Onboarding: Keeping Employees On Board
“Oh, you can wear your Gator shirt and jeans on Friday.” This is what I was told on my first Friday of a new job. It certainly wasn’t a big deal, but I would much rather have been in my jeans. I wish someone would have told me.
There’s a new term called “onboarding” which describes, among other things, office cultural training for new employees. It includes taking time to introduce them to not just your policies, rules and their job description, but also to other cultural expectations they may face.
Onboarding is a multifaceted operation influenced by a number of factors pertaining to both the individual newcomer and the organization. Researchers have separated these factors into three broad categories: new employee characteristics, new employee behaviors, and organizational efforts. New employee characteristics are individual differences across incoming workers, ranging from personality traits to previous work experiences. New employee behaviors refer to the specific actions carried out by newcomers as they take an active role in the socialization process. Finally, organizational efforts help facilitate the process of acclimating a new worker to an establishment through activities such as orientation or mentoring programs.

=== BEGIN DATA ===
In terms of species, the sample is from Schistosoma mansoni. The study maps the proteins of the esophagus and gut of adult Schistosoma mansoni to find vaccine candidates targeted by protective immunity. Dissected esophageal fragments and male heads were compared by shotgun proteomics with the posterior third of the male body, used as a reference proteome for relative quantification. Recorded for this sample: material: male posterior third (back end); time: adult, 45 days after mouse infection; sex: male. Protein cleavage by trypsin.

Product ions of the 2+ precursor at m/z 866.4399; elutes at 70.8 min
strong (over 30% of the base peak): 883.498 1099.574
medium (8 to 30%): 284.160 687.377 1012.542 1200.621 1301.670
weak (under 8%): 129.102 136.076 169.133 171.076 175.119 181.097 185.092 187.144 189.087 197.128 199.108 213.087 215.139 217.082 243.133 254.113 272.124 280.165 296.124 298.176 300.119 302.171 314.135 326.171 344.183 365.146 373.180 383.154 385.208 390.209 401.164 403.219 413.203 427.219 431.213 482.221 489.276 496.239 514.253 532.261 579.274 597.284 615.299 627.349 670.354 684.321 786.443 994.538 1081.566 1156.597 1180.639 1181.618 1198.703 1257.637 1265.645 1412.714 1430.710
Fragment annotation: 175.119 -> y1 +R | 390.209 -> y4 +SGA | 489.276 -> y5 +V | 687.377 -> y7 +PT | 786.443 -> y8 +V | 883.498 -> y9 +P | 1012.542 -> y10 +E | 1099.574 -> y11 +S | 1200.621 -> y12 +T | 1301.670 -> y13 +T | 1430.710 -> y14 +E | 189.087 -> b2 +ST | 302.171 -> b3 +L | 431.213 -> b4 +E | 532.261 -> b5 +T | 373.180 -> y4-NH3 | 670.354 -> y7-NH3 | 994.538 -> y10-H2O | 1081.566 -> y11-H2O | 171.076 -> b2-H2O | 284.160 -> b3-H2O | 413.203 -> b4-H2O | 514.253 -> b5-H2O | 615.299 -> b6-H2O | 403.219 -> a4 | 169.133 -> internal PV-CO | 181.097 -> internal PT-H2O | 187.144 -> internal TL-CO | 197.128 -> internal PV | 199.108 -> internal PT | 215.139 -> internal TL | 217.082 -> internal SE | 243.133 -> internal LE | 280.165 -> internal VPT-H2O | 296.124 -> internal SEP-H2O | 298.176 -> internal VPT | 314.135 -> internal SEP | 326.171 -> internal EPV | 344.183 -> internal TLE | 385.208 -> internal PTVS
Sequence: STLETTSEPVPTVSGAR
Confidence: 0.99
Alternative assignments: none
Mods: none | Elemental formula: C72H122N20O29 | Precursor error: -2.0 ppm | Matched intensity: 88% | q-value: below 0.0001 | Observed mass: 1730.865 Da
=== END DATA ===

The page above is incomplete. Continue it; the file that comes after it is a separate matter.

A study of 264 new employees published in the Academy of Management Journal found that the first 90 days of employment (often called the probationary period) is pivotal to building rapport with the company, management and coworkers. When support levels were high from the team and leaders, new hires often had more positive attitudes about their job and worked harder. When support and direction were not offered, the inverse occurred, leading to unhappy and unproductive employees who didn’t make it much further than four months.
A standardized onboarding program shows your new employees just how happy you are that they’re there. Gratitude, check-ins and making people feel as if their contributions matter are all great (free!) ways to ensure your new hires feel seen, heard and accountable.
Does your district have an “Onboarding Plan”? Does your board have a new board member orientation plan? If so, let us know. Share with us so we can “Get Onboard!”
For questions or more information, contact Tina Pinkoson